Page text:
I don't know how anyone can say this film is boring or uninteresting, especially after 1 min, what did you actually see?. The direction from Gus was great and more accessible than his recent work, the acting, the portrayal of a time partly achieved by the interspersing of real clips, and the structure were brilliant. But perhaps most importantly the film was just damn enjoyable and far more interesting and engaging than all the other oscar nominations I have seen including The Reader which was a bit shit, samey and un-authentic, and slumdog millionaire which might be the best film of the year for a 10 year old who likes a fairytale "dressed up" with violence, bangin' tunes, plot devices that don't quite work, fast camera action and a nicely resolved happy bollywood dance number ending despite charting every level of child degradation possible, to keep them entertained... Maybe you would have been better off booking tickets for slumdog. It wasn't like this was even a slow or long film, e.g. The curious case of Benjamin button, it is around the same length as both mentioned and was filled with things happening whilst still allowing you to invest emotionally in the characters and their situation. And I thought as a political drama had far more to say and document than frost/Nixon. I thought it was a brilliant film in a year of shit oscar nominations, mind you, some of you will probably be wondering why the new Friday 13th wasn't nominated.

Marsellus

Great film. Have seen 3 of the 5 Oscar nominees for Best Film, the other two being Slumdog and Frost/ Nixon. So far, this is my pick for the award. A tragic, yet uplifiting story, propelled by great performances all round.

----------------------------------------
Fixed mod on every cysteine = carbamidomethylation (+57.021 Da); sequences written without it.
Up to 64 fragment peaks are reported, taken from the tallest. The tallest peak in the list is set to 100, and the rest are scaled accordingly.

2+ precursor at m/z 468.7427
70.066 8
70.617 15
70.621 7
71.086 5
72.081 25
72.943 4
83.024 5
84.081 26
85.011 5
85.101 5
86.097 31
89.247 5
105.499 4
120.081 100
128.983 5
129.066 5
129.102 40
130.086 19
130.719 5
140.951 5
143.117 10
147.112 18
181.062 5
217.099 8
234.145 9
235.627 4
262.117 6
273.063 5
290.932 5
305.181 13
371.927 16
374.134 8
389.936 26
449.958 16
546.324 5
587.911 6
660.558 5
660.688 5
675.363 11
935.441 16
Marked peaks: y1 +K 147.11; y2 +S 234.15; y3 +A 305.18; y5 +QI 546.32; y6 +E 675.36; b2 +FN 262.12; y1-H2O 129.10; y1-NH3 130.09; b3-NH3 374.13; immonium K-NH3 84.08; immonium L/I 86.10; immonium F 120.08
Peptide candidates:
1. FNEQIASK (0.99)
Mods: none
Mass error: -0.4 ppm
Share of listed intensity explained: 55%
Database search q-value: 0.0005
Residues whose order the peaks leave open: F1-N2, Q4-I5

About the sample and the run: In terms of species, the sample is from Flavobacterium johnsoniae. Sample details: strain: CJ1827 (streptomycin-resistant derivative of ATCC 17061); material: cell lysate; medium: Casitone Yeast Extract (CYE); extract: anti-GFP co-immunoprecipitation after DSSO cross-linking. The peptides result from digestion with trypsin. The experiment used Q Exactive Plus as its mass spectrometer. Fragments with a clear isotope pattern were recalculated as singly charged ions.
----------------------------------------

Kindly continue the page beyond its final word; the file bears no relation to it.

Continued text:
Marsellus

Great film. Have seen 3 of the 5 Oscar nominees for Best Film, the other two being Slumdog and Frost/ Nixon. So far, this is my pick for the award. A tragic, yet uplifiting story, propelled by great performances all round.

Nina

Wonderful. The acting, especially, particularly Sean Penn and the consistently underrated Josh Brolin, both of whom deserve Oscars (Brolin will almost certainly lose to a ghost, but he shouldn't.)

Nina

Wonderful. The acting, especially, particularly Sean Penn and the consistently underrated Josh Brolin, both of whom deserve Oscars (Brolin will almost certainly lose to a ghost, but he shouldn't.)

Tony Ward

An inspiring film which makes you realise what can be achieved with total belief in what you want to achieve. Sean Penn was magnetic and totally convincing and it portrayed the sacrifices Harvey Milk had to make. The photography making some scenes appear dated and the introduction of footage of some of the actual events was a stroke of genius. I was enthralled right through the movie - I laughed & I cried and I realised at the end that the film potrayed Milk as a great man in the mould of Ghandi & King giving his life to what he absolutely believed in.

Tony Ward

An inspiring film which makes you realise what can be achieved with total belief in what you want to achieve. Sean Penn was magnetic and totally convincing and it portrayed the sacrifices Harvey Milk had to make. The photography making some scenes appear dated and the introduction of footage of some of the actual events was a stroke of genius. I was enthralled right through the movie - I laughed & I cried and I realised at the end that the film potrayed Milk as a great man in the mould of Ghandi & King giving his life to what he absolutely believed in.

Phil Ince

Terrific performances of a thin script, filmed as a rather weak drama documentary. The crowd scenes have no force or feeling; most lacking is the penultimate one where Milk contrives to defuse a riot. Not a drop of tension. Sean Penn, Diego Luna and Josh Brolin are all immediately convincing as their respective characters; James Franco might be really good, too, but he's just too beautiful for his acting to be visible. It's impossible to tell whether or not he's any good. Not a bad film but a disappointing one, I thought.

sam

Just seen this with my wife as Slumdog full up. We walked out after 40mins it was boring dross. I have never been so unimpressed by a film ever. How the hell this has won oscar nominations is beyond me and our friends who persevered to the end said they it was aconstant battle not to drift into a coma.